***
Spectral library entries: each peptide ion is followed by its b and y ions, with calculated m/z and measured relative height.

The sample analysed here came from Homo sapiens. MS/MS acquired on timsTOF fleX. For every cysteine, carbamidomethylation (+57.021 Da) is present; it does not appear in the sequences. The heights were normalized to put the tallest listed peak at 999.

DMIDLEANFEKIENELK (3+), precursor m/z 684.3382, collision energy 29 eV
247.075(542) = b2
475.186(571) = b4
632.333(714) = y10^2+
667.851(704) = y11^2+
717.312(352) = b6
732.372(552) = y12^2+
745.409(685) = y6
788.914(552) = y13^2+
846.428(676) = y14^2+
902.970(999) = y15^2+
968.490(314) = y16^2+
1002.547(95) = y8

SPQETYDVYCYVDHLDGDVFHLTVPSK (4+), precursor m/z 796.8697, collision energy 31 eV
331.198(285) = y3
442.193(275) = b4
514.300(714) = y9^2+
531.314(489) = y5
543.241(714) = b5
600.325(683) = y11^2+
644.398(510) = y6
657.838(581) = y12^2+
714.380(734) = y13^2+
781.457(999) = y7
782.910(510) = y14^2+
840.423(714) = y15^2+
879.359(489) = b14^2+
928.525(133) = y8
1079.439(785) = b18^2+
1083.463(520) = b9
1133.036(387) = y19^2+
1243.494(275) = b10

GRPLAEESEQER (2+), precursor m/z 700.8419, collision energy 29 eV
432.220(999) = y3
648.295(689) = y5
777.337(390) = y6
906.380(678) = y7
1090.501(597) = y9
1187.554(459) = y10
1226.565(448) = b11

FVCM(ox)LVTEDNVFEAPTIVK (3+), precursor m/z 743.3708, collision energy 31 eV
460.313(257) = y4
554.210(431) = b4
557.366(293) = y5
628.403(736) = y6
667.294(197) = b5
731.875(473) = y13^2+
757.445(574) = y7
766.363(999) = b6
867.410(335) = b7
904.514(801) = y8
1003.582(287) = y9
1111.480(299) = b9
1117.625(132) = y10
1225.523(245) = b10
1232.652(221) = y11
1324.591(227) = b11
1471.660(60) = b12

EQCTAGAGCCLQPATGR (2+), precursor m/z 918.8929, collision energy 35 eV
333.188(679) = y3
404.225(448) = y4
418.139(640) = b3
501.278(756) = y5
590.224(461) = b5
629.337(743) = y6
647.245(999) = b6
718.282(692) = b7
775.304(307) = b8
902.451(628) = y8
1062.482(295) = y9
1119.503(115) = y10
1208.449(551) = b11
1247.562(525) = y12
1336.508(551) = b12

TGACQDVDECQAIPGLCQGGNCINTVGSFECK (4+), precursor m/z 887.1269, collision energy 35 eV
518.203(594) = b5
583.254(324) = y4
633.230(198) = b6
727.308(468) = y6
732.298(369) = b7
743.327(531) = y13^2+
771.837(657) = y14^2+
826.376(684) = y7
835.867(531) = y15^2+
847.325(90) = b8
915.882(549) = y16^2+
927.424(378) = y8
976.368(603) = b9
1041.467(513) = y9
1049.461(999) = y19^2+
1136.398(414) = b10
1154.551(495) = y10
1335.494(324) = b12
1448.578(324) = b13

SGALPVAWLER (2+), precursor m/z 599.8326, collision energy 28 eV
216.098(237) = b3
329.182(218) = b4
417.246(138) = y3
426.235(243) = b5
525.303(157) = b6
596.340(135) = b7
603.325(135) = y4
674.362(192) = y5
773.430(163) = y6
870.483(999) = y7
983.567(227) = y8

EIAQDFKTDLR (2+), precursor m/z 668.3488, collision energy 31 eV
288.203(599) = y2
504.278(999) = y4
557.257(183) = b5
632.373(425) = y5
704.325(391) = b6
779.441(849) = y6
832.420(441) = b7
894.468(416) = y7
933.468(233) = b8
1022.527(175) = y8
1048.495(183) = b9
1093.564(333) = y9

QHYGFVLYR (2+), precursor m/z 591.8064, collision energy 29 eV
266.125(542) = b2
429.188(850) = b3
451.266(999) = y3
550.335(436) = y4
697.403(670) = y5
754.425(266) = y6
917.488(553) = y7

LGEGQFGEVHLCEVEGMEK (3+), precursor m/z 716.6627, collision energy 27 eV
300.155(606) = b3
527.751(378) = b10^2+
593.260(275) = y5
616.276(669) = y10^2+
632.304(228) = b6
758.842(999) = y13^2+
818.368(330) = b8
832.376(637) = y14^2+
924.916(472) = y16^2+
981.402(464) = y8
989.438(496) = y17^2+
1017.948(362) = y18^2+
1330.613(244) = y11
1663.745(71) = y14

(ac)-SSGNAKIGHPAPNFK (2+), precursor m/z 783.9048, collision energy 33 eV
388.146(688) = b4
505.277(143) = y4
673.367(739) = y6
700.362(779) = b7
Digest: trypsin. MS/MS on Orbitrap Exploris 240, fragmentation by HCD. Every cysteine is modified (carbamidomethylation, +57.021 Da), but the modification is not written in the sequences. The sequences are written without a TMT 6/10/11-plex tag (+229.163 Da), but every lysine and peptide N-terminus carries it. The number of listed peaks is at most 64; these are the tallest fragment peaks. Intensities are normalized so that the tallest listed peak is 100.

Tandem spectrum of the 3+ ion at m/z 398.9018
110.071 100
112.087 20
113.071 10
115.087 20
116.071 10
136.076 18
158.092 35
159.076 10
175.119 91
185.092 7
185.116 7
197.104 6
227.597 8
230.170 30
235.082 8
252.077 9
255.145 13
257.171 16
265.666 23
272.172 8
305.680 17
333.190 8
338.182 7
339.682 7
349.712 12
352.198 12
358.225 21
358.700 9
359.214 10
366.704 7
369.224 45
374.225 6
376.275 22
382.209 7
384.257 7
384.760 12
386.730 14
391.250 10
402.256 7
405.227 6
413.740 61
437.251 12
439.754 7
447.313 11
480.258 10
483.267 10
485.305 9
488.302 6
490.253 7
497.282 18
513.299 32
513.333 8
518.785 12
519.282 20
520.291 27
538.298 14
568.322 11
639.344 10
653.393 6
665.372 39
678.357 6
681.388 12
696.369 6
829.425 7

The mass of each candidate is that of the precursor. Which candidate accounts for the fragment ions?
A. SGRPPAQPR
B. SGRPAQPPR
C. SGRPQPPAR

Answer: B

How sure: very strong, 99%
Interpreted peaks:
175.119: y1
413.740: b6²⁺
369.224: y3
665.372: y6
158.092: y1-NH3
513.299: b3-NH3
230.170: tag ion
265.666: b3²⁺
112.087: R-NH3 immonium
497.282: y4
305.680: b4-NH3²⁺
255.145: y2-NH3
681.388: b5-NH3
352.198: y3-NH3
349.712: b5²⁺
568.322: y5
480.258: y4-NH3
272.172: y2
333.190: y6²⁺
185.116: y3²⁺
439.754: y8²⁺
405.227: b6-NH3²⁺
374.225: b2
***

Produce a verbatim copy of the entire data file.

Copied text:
Spectral library entries: each peptide ion is followed by its b and y ions, with calculated m/z and measured relative height.

The sample analysed here came from Homo sapiens. MS/MS acquired on timsTOF fleX. For every cysteine, carbamidomethylation (+57.021 Da) is present; it does not appear in the sequences. The heights were normalized to put the tallest listed peak at 999.

DMIDLEANFEKIENELK (3+), precursor m/z 684.3382, collision energy 29 eV
247.075(542) = b2
475.186(571) = b4
632.333(714) = y10^2+
667.851(704) = y11^2+
717.312(352) = b6
732.372(552) = y12^2+
745.409(685) = y6
788.914(552) = y13^2+
846.428(676) = y14^2+
902.970(999) = y15^2+
968.490(314) = y16^2+
1002.547(95) = y8

SPQETYDVYCYVDHLDGDVFHLTVPSK (4+), precursor m/z 796.8697, collision energy 31 eV
331.198(285) = y3
442.193(275) = b4
514.300(714) = y9^2+
531.314(489) = y5
543.241(714) = b5
600.325(683) = y11^2+
644.398(510) = y6
657.838(581) = y12^2+
714.380(734) = y13^2+
781.457(999) = y7
782.910(510) = y14^2+
840.423(714) = y15^2+
879.359(489) = b14^2+
928.525(133) = y8
1079.439(785) = b18^2+
1083.463(520) = b9
1133.036(387) = y19^2+
1243.494(275) = b10

GRPLAEESEQER (2+), precursor m/z 700.8419, collision energy 29 eV
432.220(999) = y3
648.295(689) = y5
777.337(390) = y6
906.380(678) = y7
1090.501(597) = y9
1187.554(459) = y10
1226.565(448) = b11

FVCM(ox)LVTEDNVFEAPTIVK (3+), precursor m/z 743.3708, collision energy 31 eV
460.313(257) = y4
554.210(431) = b4
557.366(293) = y5
628.403(736) = y6
667.294(197) = b5
731.875(473) = y13^2+
757.445(574) = y7
766.363(999) = b6
867.410(335) = b7
904.514(801) = y8
1003.582(287) = y9
1111.480(299) = b9
1117.625(132) = y10
1225.523(245) = b10
1232.652(221) = y11
1324.591(227) = b11
1471.660(60) = b12

EQCTAGAGCCLQPATGR (2+), precursor m/z 918.8929, collision energy 35 eV
333.188(679) = y3
404.225(448) = y4
418.139(640) = b3
501.278(756) = y5
590.224(461) = b5
629.337(743) = y6
647.245(999) = b6
718.282(692) = b7
775.304(307) = b8
902.451(628) = y8
1062.482(295) = y9
1119.503(115) = y10
1208.449(551) = b11
1247.562(525) = y12
1336.508(551) = b12

TGACQDVDECQAIPGLCQGGNCINTVGSFECK (4+), precursor m/z 887.1269, collision energy 35 eV
518.203(594) = b5
583.254(324) = y4
633.230(198) = b6
727.308(468) = y6
732.298(369) = b7
743.327(531) = y13^2+
771.837(657) = y14^2+
826.376(684) = y7
835.867(531) = y15^2+
847.325(90) = b8
915.882(549) = y16^2+
927.424(378) = y8
976.368(603) = b9
1041.467(513) = y9
1049.461(999) = y19^2+
1136.398(414) = b10
1154.551(495) = y10
1335.494(324) = b12
1448.578(324) = b13

SGALPVAWLER (2+), precursor m/z 599.8326, collision energy 28 eV
216.098(237) = b3
329.182(218) = b4
417.246(138) = y3
426.235(243) = b5
525.303(157) = b6
596.340(135) = b7
603.325(135) = y4
674.362(192) = y5
773.430(163) = y6
870.483(999) = y7
983.567(227) = y8

EIAQDFKTDLR (2+), precursor m/z 668.3488, collision energy 31 eV
288.203(599) = y2
504.278(999) = y4
557.257(183) = b5
632.373(425) = y5
704.325(391) = b6
779.441(849) = y6
832.420(441) = b7
894.468(416) = y7
933.468(233) = b8
1022.527(175) = y8
1048.495(183) = b9
1093.564(333) = y9

QHYGFVLYR (2+), precursor m/z 591.8064, collision energy 29 eV
266.125(542) = b2
429.188(850) = b3
451.266(999) = y3
550.335(436) = y4
697.403(670) = y5
754.425(266) = y6
917.488(553) = y7

LGEGQFGEVHLCEVEGMEK (3+), precursor m/z 716.6627, collision energy 27 eV
300.155(606) = b3
527.751(378) = b10^2+
593.260(275) = y5
616.276(669) = y10^2+
632.304(228) = b6
758.842(999) = y13^2+
818.368(330) = b8
832.376(637) = y14^2+
924.916(472) = y16^2+
981.402(464) = y8
989.438(496) = y17^2+
1017.948(362) = y18^2+
1330.613(244) = y11
1663.745(71) = y14

(ac)-SSGNAKIGHPAPNFK (2+), precursor m/z 783.9048, collision energy 33 eV
388.146(688) = b4
505.277(143) = y4
673.367(739) = y6
700.362(779) = b7
Digest: trypsin. MS/MS on Orbitrap Exploris 240, fragmentation by HCD. Every cysteine is modified (carbamidomethylation, +57.021 Da), but the modification is not written in the sequences. The sequences are written without a TMT 6/10/11-plex tag (+229.163 Da), but every lysine and peptide N-terminus carries it. The number of listed peaks is at most 64; these are the tallest fragment peaks. Intensities are normalized so that the tallest listed peak is 100.

Tandem spectrum of the 3+ ion at m/z 398.9018
110.071 100
112.087 20
113.071 10
115.087 20
116.071 10
136.076 18
158.092 35
159.076 10
175.119 91
185.092 7
185.116 7
197.104 6
227.597 8
230.170 30
235.082 8
252.077 9
255.145 13
257.171 16
265.666 23
272.172 8
305.680 17
333.190 8
338.182 7
339.682 7
349.712 12
352.198 12
358.225 21
358.700 9
359.214 10
366.704 7
369.224 45
374.225 6
376.275 22
382.209 7
384.257 7
384.760 12
386.730 14
391.250 10
402.256 7
405.227 6
413.740 61
437.251 12
439.754 7
447.313 11
480.258 10
483.267 10
485.305 9
488.302 6
490.253 7
497.282 18
513.299 32
513.333 8
518.785 12
519.282 20
520.291 27
538.298 14
568.322 11
639.344 10
653.393 6
665.372 39
678.357 6
681.388 12
696.369 6
829.425 7

The mass of each candidate is that of the precursor. Which candidate accounts for the fragment ions?
A. SGRPPAQPR
B. SGRPAQPPR
C. SGRPQPPAR

Answer: B

How sure: very strong, 99%
Interpreted peaks:
175.119: y1
413.740: b6²⁺
369.224: y3
665.372: y6
158.092: y1-NH3
513.299: b3-NH3
230.170: tag ion
265.666: b3²⁺
112.087: R-NH3 immonium
497.282: y4
305.680: b4-NH3²⁺
255.145: y2-NH3
681.388: b5-NH3
352.198: y3-NH3
349.712: b5²⁺
568.322: y5
480.258: y4-NH3
272.172: y2
333.190: y6²⁺
185.116: y3²⁺
439.754: y8²⁺
405.227: b6-NH3²⁺
374.225: b2